By sex, I naturally don’t mean the R-rated content that the Hays Production Code out-and-out banned and for which filmmakers found coy, clever workarounds. I am referring to what these classic films deployed instead of explicitness: the lyricism and tang of a line like “I’d hate to take a bite outta you. You’re a cookie full of arsenic”; the sight of Gilda bouncing her curls out of her face, the defiant masquerade that made Rita Hayworth a star; Robert Mitchum’s horny boredom as his beautiful former lover explains she’s not a thief, to which he intones, “Baby, I don’t care.” The best noirs — and neo-noirs too — follow characters who are jaded, charismatic, and deadly. We don’t want to know them, we want to be them.
The sexiest, most California element of Windfall is not its human characters, then, but the evocative orange grove that surrounds the billionaire’s home. In the one-man opening of the film, Segel’s character wanders around the property, at one point ripping apart a pilfered orange in his dirty hands; later, he chases Plemons’s character around the grove and tackles him to the ground, the two wrestling in a way that suggests that neither knows how to fight.
Just as, in Double Indemnity, “murder can sometimes smell like honeysuckle,” the seductive sight, smell, and taste of the orange gestures toward what the best possible version of Windfall might be. After all, it is not the tantalizing, sometimes sour, fruit at play here, but its mixed history — the sunny public relations around the orange and, with it, the marketing of the state of California; pay no mind to the exploited immigrant labor working behind the scenes, or the mixture of citrus perfume and manure.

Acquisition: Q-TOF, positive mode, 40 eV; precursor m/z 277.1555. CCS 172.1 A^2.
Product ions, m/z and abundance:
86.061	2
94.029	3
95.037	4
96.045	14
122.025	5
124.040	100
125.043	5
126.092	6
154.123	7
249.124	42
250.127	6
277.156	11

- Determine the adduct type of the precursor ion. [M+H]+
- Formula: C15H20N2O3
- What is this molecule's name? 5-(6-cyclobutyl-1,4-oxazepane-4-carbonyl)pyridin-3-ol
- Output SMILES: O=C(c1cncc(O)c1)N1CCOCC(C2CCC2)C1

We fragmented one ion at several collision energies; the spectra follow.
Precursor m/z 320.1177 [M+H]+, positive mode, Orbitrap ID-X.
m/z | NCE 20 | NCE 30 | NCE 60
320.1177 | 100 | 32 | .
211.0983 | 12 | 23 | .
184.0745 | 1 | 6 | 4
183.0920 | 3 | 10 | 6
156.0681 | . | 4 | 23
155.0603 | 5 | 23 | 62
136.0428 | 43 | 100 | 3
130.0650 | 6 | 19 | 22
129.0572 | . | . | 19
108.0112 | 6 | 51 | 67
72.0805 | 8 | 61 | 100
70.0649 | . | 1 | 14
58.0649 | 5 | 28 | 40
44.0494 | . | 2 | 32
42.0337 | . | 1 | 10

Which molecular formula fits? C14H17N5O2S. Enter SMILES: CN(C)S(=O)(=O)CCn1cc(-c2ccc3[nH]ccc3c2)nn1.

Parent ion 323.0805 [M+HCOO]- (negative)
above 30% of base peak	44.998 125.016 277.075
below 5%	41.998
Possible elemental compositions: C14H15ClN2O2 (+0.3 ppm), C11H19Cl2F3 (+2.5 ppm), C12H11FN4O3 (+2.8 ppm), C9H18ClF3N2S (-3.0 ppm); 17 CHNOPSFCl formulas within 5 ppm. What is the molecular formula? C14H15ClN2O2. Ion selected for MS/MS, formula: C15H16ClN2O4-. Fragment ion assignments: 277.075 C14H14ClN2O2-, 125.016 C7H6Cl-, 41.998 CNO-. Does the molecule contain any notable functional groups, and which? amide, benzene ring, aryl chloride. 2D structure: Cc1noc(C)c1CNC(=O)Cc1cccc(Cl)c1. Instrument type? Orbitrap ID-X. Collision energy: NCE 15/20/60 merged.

Over time, orange groves have become a rarity in California, a water-intensive crop in a desirable region for high-end homes. Not only does the tech billionaire have access to this idyllic grove, but he lives in a picture postcard of California lore that he is helping to destroy. How vile, how seductive… how on-brand.
That tension between the tart and the rotten, the exploration of the ugliness behind the luxury, speaks to all the suspicious pleasures the noir has to offer. Turns out that Windfall does have some sex in it, as the orange steals the show, a prime candidate for the moniker of femme fatale.
Annie Berke is the film editor at the Los Angeles Review of Books and author of Their Own Best Creations: Women Writers in Postwar Television (University of California Press, 2022).
Featured image: Jason Segel, Lily Collins, and Jesse Plemons in a still from Windfall/Netflix
This article was first published on Jacobin. Read it here.